EWCA Civ 1399

In December 2009, the Court of Appeal overturned a High Court decision and held that as a result of a holding company’s pledge to a bank of shares in its subsidiary and the registration of the shares in the name of the bank’s nominee as security (the security was governed by Scottish law), the subsidiary ceased to be a subsidiary of the holding company within the meaning of sections 736 and 736A Companies Act 1985 (CA 1985).

The case concerned the construction of an indemnity clause in a charterparty. In 1997, Farstad chartered a vessel to Asco UK. In 2002, Enviroco was appointed to clean the oil tanks in the vessel. Enviroco and Asco UK were both subsidiaries of Asco plc. A fire broke out when the oil tanks were being cleaned, causing considerable damage to the vessel. Farstad brought proceedings against Enviroco, who sought to rely on the benefit of an indemnity clause in the charterparty between Farstad and Asco UK as the indemnity applied to Asco UK’s 'affiliates'. The definition of 'affiliate' in the charterparty referred to the definition of 'subsidiary' in section 736 CA 1985.

The High Court looked at whether Enviroco was an 'affiliate' of Asco UK on the true construction of the charterparty, or whether, because of the pledge, Asco plc had ceased to be a member of Enviroco when its shares in Enviroco were registered in the name of the bank’s nominee.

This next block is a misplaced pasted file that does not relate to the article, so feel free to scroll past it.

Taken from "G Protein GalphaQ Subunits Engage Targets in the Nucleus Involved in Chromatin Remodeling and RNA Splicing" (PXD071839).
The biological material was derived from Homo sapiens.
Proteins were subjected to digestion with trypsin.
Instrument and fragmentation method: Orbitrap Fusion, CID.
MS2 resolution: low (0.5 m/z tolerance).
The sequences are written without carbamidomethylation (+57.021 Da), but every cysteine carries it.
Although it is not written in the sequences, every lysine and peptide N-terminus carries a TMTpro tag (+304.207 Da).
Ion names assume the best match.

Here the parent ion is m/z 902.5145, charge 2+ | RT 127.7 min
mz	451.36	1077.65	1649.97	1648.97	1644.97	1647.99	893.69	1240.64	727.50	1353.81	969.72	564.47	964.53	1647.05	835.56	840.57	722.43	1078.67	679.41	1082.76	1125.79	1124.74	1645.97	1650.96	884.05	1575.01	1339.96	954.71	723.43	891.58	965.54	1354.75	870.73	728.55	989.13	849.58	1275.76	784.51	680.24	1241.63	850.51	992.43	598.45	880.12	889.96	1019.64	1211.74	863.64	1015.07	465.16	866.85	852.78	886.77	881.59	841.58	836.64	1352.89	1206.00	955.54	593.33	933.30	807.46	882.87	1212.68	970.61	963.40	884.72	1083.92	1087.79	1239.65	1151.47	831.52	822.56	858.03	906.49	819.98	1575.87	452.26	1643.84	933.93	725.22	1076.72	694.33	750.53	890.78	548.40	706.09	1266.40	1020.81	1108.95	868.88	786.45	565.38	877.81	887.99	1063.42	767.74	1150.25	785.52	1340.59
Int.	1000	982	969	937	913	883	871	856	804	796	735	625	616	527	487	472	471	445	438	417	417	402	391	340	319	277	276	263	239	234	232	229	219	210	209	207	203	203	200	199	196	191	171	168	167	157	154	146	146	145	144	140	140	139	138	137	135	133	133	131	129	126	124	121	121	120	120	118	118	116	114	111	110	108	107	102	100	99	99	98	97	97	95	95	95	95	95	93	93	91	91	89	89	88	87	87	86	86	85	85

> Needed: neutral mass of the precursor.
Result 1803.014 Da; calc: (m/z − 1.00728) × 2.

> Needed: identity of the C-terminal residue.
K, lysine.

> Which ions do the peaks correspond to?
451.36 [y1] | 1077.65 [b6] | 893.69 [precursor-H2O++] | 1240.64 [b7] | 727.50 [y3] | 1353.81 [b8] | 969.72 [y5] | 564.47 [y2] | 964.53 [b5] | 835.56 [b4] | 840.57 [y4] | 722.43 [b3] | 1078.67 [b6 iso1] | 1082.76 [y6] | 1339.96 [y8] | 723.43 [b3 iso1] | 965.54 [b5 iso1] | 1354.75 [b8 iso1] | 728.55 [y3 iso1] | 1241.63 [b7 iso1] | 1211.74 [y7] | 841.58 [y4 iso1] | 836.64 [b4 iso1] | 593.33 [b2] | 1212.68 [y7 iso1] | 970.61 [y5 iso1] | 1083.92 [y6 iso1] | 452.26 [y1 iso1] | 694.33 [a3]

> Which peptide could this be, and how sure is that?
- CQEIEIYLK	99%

The High Court held that the effect of the cross-reference to section 736A CA 1985 in the charterparty was that section 736 had to be treated as set out in the charterparty and, on the construction of the charterparty, Enviroco was an affiliate of Asco UK despite the existence of the pledge, so Enviroco was entitled to the benefit of the indemnity.

However, the Court of Appeal overturned this decision and held that, as a result of the pledge, Enviroco was no longer a subsidiary of Asco plc within the meaning of sections 736 and 736A CA 1985 and so was not an affiliate of Asco UK and could not rely on the benefit of the indemnity.

Enviroco had argued that it was a subsidiary of Asco plc as it fulfilled the conditions in section 736(1)(c) CA 1985, that the condition of membership was derived from section 736A so that the rights attached to the shares in the bank nominee’s name should be treated as held by Asco plc and these rights must include the right to be registered as a member (for example, on repayment of the loan).

The Court of Appeal held that the statutory meaning of section 736 CA 1985 applied in the charterparty but did not agree that the 'rights' in sections 736A(6) and 736A(7) CA 1985 included the right to be registered as a member of a subsidiary company. Membership of a company is not a right but a status derived from entry of the shareholder’s name in the register of members. Whilst in the High Court the judge had started from the proposition that it would be absurd if the giving of a charge by a parent company under which the chargee became the registered shareholder in the subsidiary meant that the statutory definition in section 736 CA 1985 ceased to apply, the Court of Appeal stated that a court does not have the power to revise the provisions of a statute simply because it takes the view that the operation of the statute may produce uncommercial results.

Enviroco Ltd v Farstad Supply A/S [2009] EWCA Civ 1399